states above it are empty. The filled states can be reduced by doping the
material in order to shift the Fermi energy lower. As the Fermi energy is
lowered, the electronic states just above it are removed, and the excitation
pathways originating from these states are also removed.
“We were able to control the excitation pathways in graphene by electrostatically
doping it—applying voltage to drive down the Fermi energy and eliminate
selected states,” Wang says. “An amazing thing about graphene is that its Fermi
energy can be shifted by orders of magnitude larger than conventional
materials. This is ultimately due to graphene’s two-dimensionality and its
unusual electronic bands.”
The Fermi energy of undoped graphene is located at a single point, where its
electronically filled bands, graphically represented as an upward-pointing
cone, meet its electronically empty bands, represented as a downward-pointing
cone. To move the Fermi energy appreciably requires a strong electric field.
A flake of graphene was grown on copper and transferred onto an insulating substrate of silicon dioxide. The Fermi energy in the graphene was adjusted by varying the gate voltage on the overlying ion gel, which confines a strongly conducting liquid in a polymer matrix. Credit: Lawrence Berkeley National Laboratory.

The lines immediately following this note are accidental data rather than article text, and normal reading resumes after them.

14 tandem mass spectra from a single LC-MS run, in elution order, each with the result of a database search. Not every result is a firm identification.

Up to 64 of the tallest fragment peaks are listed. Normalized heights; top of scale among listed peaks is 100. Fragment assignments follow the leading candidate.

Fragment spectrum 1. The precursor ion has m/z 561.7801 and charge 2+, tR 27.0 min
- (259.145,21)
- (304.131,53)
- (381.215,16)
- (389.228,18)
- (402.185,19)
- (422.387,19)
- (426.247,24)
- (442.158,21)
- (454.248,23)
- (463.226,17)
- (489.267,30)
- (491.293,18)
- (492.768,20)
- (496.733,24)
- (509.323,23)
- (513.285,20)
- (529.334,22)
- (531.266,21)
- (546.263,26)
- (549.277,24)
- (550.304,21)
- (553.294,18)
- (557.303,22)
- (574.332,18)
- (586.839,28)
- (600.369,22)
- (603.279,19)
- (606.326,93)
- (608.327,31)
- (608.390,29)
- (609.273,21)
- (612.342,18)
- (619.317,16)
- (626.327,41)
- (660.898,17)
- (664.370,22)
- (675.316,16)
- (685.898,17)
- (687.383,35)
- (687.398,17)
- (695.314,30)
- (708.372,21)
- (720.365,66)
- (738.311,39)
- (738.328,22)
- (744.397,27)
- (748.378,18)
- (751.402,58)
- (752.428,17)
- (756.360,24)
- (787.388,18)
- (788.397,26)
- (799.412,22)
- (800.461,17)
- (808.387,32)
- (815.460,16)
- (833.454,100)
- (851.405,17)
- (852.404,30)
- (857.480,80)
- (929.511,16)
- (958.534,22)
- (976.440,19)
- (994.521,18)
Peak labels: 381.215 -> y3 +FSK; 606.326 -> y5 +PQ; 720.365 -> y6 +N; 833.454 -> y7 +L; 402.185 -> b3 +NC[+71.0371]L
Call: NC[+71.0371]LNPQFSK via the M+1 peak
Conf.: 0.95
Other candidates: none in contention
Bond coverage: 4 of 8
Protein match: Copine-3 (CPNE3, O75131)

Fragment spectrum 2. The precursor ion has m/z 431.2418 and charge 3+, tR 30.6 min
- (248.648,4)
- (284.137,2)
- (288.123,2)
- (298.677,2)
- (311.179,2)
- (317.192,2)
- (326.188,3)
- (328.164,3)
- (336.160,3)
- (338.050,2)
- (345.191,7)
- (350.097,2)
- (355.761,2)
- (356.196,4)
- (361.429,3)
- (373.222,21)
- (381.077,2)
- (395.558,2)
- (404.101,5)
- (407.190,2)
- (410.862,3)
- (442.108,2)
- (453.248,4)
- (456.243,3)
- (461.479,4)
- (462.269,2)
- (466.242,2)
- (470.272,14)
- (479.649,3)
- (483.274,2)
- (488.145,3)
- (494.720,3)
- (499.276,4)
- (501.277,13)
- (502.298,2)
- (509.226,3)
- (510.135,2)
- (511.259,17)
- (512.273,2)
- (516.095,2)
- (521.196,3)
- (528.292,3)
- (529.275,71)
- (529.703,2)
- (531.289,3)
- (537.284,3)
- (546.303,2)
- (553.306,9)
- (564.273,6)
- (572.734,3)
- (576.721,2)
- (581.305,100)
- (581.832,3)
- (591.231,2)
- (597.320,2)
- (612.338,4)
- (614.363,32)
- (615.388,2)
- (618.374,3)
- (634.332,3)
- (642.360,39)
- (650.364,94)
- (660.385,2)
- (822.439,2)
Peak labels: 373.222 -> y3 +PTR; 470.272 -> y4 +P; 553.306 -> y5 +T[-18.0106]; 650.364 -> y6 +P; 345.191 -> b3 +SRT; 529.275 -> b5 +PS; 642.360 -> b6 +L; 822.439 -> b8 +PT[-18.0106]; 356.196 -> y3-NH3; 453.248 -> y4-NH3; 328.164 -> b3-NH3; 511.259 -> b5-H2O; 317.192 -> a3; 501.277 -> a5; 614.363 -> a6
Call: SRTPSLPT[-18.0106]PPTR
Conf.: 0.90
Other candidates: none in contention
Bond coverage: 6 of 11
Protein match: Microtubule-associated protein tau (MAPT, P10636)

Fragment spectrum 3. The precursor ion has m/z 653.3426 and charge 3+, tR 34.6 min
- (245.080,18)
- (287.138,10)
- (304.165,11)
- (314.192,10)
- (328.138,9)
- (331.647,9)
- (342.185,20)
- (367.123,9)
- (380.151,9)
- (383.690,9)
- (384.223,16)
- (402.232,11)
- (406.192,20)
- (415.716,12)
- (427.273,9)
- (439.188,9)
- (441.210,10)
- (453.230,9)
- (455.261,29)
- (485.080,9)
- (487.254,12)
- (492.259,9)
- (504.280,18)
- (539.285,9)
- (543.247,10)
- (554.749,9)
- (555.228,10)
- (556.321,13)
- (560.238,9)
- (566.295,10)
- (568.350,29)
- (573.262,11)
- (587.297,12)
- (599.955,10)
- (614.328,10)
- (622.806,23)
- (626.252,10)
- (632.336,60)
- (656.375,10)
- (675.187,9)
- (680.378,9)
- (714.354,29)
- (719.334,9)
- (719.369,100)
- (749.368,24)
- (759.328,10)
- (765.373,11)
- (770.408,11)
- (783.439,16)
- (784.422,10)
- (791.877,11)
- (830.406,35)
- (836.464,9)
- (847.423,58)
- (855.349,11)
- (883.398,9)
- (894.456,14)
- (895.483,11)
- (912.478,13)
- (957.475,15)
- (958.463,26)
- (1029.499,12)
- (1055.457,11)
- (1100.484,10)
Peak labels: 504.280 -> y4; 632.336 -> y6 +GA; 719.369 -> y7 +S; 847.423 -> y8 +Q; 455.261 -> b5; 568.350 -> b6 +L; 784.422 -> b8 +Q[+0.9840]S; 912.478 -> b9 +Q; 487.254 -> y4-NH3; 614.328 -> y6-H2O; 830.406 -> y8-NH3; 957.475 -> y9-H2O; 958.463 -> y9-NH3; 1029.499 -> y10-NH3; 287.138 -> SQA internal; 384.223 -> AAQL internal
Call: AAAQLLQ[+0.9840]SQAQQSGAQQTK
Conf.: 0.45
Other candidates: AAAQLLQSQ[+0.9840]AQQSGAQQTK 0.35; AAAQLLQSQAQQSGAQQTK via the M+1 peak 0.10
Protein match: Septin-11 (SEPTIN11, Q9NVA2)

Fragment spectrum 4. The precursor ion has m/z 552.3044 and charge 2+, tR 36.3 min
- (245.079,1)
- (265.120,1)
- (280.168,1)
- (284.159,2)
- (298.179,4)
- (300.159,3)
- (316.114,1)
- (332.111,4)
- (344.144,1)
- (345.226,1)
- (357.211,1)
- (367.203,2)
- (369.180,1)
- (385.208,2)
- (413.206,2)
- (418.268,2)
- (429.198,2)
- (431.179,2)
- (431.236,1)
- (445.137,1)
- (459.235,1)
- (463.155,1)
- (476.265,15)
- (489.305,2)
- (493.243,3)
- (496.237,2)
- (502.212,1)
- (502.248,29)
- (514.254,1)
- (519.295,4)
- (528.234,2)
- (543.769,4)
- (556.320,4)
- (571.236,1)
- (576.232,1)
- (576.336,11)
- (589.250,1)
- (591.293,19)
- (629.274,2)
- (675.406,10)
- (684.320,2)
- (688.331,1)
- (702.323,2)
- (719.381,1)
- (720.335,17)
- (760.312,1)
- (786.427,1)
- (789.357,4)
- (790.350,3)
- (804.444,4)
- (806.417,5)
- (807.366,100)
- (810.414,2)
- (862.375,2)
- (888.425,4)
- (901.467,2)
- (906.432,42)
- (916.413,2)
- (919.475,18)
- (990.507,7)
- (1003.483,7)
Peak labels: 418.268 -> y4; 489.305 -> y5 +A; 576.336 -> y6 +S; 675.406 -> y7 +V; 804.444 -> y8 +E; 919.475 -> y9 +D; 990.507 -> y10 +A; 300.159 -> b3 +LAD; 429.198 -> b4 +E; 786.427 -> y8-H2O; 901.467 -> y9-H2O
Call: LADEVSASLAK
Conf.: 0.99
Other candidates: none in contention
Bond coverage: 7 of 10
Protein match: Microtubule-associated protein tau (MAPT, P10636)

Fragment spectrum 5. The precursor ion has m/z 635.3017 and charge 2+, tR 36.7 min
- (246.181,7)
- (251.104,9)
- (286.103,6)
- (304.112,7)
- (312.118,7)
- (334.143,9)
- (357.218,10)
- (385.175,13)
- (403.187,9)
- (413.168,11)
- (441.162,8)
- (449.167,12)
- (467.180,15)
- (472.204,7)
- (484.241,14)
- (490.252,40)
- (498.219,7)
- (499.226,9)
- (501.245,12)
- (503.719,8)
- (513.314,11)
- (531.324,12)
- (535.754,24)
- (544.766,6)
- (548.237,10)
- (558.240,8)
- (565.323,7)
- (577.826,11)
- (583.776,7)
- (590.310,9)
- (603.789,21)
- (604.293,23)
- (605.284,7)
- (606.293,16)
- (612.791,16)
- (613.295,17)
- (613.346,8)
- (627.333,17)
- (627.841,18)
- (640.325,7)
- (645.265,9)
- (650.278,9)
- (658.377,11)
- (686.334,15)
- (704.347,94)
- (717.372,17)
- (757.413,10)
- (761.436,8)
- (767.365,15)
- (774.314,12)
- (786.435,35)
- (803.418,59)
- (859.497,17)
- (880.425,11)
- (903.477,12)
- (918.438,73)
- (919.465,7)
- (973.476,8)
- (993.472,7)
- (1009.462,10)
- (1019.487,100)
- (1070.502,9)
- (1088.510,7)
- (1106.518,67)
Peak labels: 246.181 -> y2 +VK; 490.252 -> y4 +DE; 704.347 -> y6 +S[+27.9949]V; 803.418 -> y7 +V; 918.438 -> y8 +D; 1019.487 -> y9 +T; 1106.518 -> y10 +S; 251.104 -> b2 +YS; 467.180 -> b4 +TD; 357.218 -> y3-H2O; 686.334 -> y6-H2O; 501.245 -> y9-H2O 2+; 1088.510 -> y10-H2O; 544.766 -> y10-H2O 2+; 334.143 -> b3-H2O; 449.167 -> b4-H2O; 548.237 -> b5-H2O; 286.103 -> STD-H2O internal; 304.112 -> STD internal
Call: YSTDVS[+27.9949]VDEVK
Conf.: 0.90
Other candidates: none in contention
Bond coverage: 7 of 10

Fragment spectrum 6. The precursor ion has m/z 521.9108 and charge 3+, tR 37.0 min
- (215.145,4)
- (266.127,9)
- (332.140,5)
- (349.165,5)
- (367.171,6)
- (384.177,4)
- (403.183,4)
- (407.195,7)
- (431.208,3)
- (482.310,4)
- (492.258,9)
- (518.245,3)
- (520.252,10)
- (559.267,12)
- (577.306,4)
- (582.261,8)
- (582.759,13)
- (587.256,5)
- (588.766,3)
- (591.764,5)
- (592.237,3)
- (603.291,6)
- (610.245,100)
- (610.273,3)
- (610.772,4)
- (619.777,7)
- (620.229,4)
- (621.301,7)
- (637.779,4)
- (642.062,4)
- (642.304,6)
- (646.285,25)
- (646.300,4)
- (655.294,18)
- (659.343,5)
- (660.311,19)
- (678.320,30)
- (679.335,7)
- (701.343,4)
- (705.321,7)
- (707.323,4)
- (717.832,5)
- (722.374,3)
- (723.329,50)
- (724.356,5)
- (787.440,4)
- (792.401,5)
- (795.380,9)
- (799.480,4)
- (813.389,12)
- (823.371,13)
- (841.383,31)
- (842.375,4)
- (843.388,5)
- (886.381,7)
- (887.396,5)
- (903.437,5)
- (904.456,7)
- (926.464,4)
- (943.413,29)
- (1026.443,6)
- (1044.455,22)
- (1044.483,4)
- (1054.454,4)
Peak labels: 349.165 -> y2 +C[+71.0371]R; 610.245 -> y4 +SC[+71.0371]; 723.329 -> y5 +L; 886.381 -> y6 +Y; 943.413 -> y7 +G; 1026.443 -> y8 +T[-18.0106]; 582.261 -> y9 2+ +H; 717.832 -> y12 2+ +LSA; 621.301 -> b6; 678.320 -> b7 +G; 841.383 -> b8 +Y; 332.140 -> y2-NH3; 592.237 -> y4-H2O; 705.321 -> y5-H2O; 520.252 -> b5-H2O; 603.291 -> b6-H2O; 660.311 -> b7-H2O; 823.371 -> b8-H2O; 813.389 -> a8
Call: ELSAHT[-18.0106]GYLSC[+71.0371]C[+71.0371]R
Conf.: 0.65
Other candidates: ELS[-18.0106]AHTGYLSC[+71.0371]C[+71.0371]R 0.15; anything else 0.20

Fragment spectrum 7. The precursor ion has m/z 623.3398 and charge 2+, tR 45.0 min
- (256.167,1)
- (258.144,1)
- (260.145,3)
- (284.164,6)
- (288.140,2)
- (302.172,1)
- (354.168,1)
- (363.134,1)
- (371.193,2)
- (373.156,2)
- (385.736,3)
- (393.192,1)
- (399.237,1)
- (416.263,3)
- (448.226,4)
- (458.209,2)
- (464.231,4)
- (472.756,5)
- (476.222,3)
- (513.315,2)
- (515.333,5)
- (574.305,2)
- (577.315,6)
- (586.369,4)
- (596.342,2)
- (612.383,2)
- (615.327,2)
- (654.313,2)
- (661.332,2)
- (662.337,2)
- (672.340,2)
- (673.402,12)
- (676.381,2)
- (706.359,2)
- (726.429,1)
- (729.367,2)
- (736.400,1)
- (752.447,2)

Team member Rachel Segalman, an associate professor of chemical engineering
at UC Berkeley and a faculty scientist in Berkeley Lab’s Materials Sciences
Division, provided the ion gel that was key to the experimental device. An ion
gel confines a strongly conducting liquid in a polymer matrix. The gel was laid
over a flake of graphene, grown on copper and transferred onto an insulating
substrate. The charge in the graphene was adjusted by the gate voltage on the
“So by cranking up the voltage we lowered the graphene’s Fermi energy,
sequentially getting rid of the higher energy electrons,” says Wang.
Eliminating electrons, from the highest energies on down, effectively
eliminated the pathways that, when impinged upon by incoming photons, could
absorb them and then emit Raman-scattered photons.
of interference, constructive and destructive
“People have always known that quantum interference is important in Raman
scattering, but it’s been hard to see,” says Wang. “Here it’s really easy to
see the contribution of each state.”
Removing quantum pathways one by one alters the ways they can interfere. The
changes are visible in the Raman-scattering intensity emitted by the
experimental device when it was illuminated by a beam of near-infrared laser
light. Although the glow from scattering is much fainter than the near-infrared
excitation, changes in its brightness can be measured precisely.
“In classical physics, you’d expect to see the scattered light get dimmer as
you remove excitation pathways,” says Wang, but the results of the experimenter
came as a surprise to everyone. “Instead the signal got stronger!”
The scattered light grew brighter as the excitation pathways were reduced—what
Wang calls “a canonical signature of destructive quantum interference.”